Why are people so mean to each other? That’s the basic question behind Simon Stephens’ “Punk Rock,” a play about seven anxious teenagers in a high pressure British grammar school. Review Stephens’ provocative script never answers this question, but Michigan State University Department of Theatre’s adrenaline-fueled production makes sure the question will linger with audiences long after the show closes.
Just to clarify, “Punk Rock” is not about the music genre or musicians — although a live rock band, Daisy and the Murder F*ckers, provides the soundtrack from behind a scrim wall — but the show does feature graphic language and violence.
Set in contemporary England, “Punk Rock” is simultaneously hyper-realistic and a dark, dystopian spoof on pop culture. The primary cast — Emma Callis, Trevor Earley, Janette Angelini, Teriah Fleming, Lukas Jacob, Evan Houdek, and Grant Cleaveland — plays characters that start off as high school archetypes, à la “The Breakfast Club.” But those archetypes quickly devolve into darker, more unsettlingly complex people, turning from John Hughes snark into “Lord of the Flies”-type terror.
Callis plays the alt-goth new girl who handles stress by burning marks into her skin. She keeps nice guy William (Earley) at arm’s length. Jacob plays alpha dog Bennett, a tall, cocky bully who slings non-stop insults at nearly everyone. His favorite targets include nice girl Tanya (Fleming) and tightly wound nerd Chadwick (Cleaveland). Bennett is usually flanked by girlfriend Cissy (Angelini) and pal Nicholas (Houdek).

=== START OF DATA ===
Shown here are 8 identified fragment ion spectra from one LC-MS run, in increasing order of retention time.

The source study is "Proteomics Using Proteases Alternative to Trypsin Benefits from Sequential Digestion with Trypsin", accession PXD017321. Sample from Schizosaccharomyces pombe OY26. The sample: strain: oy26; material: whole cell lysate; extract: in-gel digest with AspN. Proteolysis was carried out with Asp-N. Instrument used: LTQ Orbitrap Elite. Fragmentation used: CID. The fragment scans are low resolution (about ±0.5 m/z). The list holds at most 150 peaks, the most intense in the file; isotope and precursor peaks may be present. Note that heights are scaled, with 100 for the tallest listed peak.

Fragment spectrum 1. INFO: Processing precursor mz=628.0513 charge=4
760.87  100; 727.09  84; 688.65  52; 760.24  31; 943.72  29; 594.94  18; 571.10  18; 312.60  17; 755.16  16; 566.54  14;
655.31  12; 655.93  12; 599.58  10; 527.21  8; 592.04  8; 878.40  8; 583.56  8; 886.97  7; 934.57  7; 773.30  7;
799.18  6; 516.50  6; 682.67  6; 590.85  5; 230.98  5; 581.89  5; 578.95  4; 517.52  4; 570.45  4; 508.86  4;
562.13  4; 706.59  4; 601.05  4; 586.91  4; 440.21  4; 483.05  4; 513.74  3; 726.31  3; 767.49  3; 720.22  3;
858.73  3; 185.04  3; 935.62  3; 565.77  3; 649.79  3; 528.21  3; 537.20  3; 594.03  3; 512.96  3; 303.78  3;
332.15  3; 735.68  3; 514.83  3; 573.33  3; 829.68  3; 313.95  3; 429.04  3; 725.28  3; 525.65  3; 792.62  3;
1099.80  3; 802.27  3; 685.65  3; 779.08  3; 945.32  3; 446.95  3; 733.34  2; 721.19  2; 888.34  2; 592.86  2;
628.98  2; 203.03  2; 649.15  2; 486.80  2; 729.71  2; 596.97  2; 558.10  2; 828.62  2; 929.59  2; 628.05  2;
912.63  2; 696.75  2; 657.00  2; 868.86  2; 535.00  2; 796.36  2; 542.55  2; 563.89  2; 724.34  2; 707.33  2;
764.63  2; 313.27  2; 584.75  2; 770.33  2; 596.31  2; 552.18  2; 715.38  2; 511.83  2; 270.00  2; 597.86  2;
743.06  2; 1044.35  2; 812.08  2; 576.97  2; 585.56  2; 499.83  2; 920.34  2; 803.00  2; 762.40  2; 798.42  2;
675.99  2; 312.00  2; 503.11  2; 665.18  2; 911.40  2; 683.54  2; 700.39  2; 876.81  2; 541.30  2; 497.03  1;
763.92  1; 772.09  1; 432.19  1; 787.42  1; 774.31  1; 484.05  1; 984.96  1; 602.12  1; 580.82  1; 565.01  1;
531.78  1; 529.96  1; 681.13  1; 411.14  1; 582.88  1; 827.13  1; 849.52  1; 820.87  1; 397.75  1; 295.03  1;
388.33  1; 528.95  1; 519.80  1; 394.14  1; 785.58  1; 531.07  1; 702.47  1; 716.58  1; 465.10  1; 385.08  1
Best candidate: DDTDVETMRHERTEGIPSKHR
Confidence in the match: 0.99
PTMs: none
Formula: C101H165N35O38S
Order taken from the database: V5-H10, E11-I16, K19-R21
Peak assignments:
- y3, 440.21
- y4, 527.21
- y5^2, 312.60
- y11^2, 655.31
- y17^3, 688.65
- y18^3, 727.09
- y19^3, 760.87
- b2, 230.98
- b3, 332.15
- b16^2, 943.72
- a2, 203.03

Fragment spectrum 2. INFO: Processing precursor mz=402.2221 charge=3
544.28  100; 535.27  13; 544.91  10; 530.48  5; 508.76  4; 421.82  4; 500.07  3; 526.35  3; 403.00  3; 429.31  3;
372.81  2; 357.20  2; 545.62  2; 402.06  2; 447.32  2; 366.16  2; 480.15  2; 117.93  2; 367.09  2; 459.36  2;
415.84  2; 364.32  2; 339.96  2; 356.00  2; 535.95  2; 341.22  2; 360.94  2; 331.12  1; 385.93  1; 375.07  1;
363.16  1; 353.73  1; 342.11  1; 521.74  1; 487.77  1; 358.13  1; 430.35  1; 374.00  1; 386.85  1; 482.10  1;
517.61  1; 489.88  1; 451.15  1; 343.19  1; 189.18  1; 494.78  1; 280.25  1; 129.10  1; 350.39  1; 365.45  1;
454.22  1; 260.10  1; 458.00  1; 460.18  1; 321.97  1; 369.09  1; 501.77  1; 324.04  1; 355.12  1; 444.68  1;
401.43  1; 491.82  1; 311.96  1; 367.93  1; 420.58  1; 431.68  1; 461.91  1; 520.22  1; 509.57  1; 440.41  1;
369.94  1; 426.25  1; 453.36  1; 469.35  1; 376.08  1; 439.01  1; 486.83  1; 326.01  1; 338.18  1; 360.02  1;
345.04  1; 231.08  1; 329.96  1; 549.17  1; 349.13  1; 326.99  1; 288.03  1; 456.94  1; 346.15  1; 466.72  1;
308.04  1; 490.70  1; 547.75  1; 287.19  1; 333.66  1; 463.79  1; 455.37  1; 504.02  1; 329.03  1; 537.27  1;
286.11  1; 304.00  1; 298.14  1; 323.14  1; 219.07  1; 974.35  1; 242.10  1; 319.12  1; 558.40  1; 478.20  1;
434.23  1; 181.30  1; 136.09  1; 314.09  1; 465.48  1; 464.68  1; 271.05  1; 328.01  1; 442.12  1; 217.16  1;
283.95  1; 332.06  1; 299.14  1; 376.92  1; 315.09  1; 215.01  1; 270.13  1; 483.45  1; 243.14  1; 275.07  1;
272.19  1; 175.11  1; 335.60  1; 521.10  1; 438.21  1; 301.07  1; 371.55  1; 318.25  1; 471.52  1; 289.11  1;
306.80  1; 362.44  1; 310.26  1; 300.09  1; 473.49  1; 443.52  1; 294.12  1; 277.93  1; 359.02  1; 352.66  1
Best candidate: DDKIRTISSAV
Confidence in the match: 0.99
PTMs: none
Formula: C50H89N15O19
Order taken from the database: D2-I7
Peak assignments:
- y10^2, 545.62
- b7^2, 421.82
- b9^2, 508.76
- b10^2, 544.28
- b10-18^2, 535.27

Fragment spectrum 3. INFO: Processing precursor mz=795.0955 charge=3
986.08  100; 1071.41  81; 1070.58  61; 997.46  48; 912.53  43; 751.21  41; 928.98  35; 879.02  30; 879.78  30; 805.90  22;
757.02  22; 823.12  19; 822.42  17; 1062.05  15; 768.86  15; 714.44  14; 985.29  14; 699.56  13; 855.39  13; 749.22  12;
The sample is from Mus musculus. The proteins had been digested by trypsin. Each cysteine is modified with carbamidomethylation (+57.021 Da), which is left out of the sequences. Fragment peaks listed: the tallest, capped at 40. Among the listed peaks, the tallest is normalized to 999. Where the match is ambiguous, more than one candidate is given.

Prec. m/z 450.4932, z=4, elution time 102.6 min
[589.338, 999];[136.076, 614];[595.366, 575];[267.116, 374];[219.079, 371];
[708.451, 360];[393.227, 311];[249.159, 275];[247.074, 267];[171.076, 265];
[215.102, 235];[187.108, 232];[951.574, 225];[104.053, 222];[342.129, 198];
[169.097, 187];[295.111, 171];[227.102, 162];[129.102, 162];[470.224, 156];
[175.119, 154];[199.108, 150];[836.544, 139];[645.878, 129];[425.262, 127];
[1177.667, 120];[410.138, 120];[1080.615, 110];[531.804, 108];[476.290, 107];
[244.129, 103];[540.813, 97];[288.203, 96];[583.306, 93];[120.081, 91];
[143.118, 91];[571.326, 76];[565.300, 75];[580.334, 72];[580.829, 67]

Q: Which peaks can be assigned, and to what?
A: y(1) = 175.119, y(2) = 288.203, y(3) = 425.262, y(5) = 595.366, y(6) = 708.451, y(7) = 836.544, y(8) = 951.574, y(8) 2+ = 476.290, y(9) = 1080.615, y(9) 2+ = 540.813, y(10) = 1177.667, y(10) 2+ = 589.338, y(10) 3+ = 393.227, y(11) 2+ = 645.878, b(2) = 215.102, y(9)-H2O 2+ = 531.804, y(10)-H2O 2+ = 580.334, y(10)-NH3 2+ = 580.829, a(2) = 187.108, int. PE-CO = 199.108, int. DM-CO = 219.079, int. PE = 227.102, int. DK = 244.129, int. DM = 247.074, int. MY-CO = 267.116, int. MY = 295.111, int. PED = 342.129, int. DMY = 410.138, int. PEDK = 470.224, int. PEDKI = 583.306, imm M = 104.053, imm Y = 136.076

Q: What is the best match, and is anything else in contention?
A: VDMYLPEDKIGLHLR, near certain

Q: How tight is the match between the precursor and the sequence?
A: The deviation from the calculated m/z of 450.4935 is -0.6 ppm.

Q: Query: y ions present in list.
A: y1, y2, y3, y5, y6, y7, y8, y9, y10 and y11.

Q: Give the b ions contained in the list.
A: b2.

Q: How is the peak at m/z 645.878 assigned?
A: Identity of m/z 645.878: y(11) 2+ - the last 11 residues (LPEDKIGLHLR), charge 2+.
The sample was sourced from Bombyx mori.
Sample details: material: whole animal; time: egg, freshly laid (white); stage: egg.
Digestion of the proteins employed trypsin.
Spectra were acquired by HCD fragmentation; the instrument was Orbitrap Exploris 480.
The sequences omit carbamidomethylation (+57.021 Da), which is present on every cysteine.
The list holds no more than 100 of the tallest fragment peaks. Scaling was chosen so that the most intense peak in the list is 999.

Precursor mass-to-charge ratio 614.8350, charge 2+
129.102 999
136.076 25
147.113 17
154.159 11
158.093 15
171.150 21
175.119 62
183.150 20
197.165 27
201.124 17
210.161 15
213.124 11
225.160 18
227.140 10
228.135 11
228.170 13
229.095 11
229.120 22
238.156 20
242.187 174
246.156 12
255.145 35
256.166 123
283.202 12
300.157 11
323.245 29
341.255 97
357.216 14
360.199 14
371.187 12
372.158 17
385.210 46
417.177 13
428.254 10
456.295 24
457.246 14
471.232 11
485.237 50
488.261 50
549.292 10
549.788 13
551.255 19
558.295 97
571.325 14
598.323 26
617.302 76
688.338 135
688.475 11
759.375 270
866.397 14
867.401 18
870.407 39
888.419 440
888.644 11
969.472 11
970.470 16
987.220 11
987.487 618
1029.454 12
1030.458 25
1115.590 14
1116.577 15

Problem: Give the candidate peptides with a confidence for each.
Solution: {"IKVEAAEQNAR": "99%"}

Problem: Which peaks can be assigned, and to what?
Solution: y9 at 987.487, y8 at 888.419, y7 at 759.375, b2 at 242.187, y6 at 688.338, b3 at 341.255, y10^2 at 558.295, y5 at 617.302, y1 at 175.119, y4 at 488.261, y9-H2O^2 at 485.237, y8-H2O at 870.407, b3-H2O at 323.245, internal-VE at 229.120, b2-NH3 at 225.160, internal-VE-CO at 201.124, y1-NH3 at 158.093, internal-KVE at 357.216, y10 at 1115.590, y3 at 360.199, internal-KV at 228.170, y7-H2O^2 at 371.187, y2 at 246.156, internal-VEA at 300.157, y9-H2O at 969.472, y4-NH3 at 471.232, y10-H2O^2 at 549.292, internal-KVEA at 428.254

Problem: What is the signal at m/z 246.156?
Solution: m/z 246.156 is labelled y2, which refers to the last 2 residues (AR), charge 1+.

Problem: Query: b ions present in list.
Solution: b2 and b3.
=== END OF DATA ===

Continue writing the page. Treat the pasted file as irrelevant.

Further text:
The play is less a contiguous story than a series of dramatic interactions, revealing friendships and hidden love triangles. As the tension ramps up, everyone seems like either a ticking time-bomb or the spark that could set one off. Just when you begin to empathize with one character, they turn into a monster by the next scene.
Director Rob Roznowski keeps the hour and 45 minute show moving at a breakneck pace, with characters spitting out their dialogue in impressive English accents. The pacing and strong performances allow the audience to get sucked into a posh, prep-school drama that quickly turns bleak and uncompromising.
Peter Verhaeghe’s set design turns the Studio 60 black box space into a wall hugging thrust stage. The audience practically sits in a beautifully destroyed library, vandalized by graffiti and time. Lee Jones’ chic costumes clothe the actors with prep school appropriate monogrammed ties and sport coats.
The show ends with the inexplicable shooting deaths of three of the students. Despite the anti-climactic and unnecessary epilogue that tries to rule out some possibilities, there are no easy answers. It’s easy to “Americanize” the aftermath, with discussions about mental health and gun control, but the fact that it’s not set in the U.S. forces audiences to ask broader questions about the characters and their motivations. Maybe it’s a commentary on pervasive objectification and dehumanization, male insecurity or fear of feminism.
Arguably the most satisfying aspect of this production is how complete it feels. There is no unpolished acting or fumbled technical cues to distract from the content. It’s not an easy play to digest, but its eerie relevance make it essential viewing.
MSU Department of Theatre
7:30 p.m. Wednesday, Oct. 5-Thursday, Oct. 6; 8:00 p.m. Friday, Oct. 7-Saturday, Oct. 8; 2:00 p.m. Sunday, Oct. 9
Studio 60 Theatre 542 Auditorium Road, East Lansing
(517) 432-2000, whartoncenter.com